We Must Reform the NYPD Intelligence/Surveillance Program to Preserve Civil Liberties and Public Safety

Like all New Yorkers, I want the NYPD working hard to keep us safe -- in our neighborhoods and across the city. We want them to have a robust counter-terrorism program that uses a mix of technology and human intelligence to investigate leads, and to seek to prevent attacks before the happen. But we must not sacrifice fundamental American freedoms, engage in racial and religious profiling, or disregard First Amendment rights for that cause.

Unfortunately, as the Associated Press has recently revealed in a series of investigative reports, in recent years the NYPD has engaged in widespread domestic surveillance targeting Muslim communities in neighborhoods throughout our city, sending undercover officers and informants to spy on mosques, cafes, barber shops, college campuses, even cricket matches in city parks, in most cases without real evidence that any crime was being committed or planned.

The FBI and CIA are prohibited from conducting clandestine domestic racial, ethnic, and religious profiling activities of this kind. Until 2002, the NYPD was similarly prevented from spying on city residents without evidence of specific criminal activity. The Handschu guidelines were put in place by the courts after it was discovered that the NYPD had been spying on anti-war, gay rights, and religious groups, using informants, wiretaps, and agents provocateurs in gathering over one million intelligence files on individuals and groups. In the wake of 9/11, those guidelines were loosened to permit surveillance without specific evidence of a crime.

The result has been a series of surveillance operations far beyond a specific threat -- with undercover officers and informants compiling information on every Moroccan restaurant and institution they could find, on every Muslim Students Association on CUNY campuses, and far beyond. These activities not only violate civil rights. They also break down the bonds of trust that are necessary for good policing. In one case, the NYPD spied on an imam who had openly embraced a partnership with the City and the NYPD, spoken out against terrorism, and welcomed the mayor and police commissioner into his mosque, again without any evidence of criminal activity or planning. Actions like this make us less safe.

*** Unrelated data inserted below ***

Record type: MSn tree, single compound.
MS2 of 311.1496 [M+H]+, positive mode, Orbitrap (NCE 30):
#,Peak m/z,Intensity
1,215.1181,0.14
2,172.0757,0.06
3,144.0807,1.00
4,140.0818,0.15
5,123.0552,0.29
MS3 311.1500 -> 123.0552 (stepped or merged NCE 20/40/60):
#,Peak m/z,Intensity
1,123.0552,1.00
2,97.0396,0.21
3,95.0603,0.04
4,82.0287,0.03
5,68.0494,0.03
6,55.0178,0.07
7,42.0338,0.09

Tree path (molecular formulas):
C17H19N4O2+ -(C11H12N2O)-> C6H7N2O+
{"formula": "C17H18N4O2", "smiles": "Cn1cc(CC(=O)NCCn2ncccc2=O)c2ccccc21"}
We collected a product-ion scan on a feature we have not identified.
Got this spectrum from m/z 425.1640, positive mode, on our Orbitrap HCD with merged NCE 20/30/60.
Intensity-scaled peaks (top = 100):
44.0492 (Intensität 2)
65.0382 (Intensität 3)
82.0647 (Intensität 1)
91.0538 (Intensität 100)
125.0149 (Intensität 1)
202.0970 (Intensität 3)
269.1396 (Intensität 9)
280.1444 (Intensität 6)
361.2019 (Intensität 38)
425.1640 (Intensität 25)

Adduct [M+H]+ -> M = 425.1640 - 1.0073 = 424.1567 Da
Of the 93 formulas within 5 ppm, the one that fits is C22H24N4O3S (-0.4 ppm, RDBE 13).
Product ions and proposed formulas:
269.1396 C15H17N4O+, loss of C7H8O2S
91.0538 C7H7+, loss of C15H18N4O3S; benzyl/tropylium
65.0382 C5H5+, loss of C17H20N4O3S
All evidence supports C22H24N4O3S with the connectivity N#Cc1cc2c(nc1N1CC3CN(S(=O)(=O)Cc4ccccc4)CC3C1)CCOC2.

In a City Council hearing last month, I put pointed questions to Police Commissioner Ray Kelly about the extent and nature of the NYPD's surveillance of Muslim New Yorkers. Unfortunately, Kelly's answers were confrontational and evasive, and only made me more convinced that the NYPD's surveillance program violates rights and jeopardizes trust.

At the national level, there is an oversight framework for surveillance activities by federal agencies to ensure that Americans remain safe and secure from terrorism without being subjected to targeting or profiling based on their ethnicity, religion, or political beliefs. Because the NYPD has correctly decided New York City requires an intelligence-gathering division on par with federal intelligence agencies, the City also needs a framework for appropriate oversight that is on par with the federal level. We need new standards so that the police cannot target communities, or spy on free speech activities without real and credible evidence. And we need thoughtful and appropriate oversight to make sure those standards are being followed.

I look forward to working with advocates and affected communities, colleagues in government, and the NYPD to make sure that we protect our city from terrorist attacks by those seeking to destroy our democracy without giving up the very freedoms that define our democracy.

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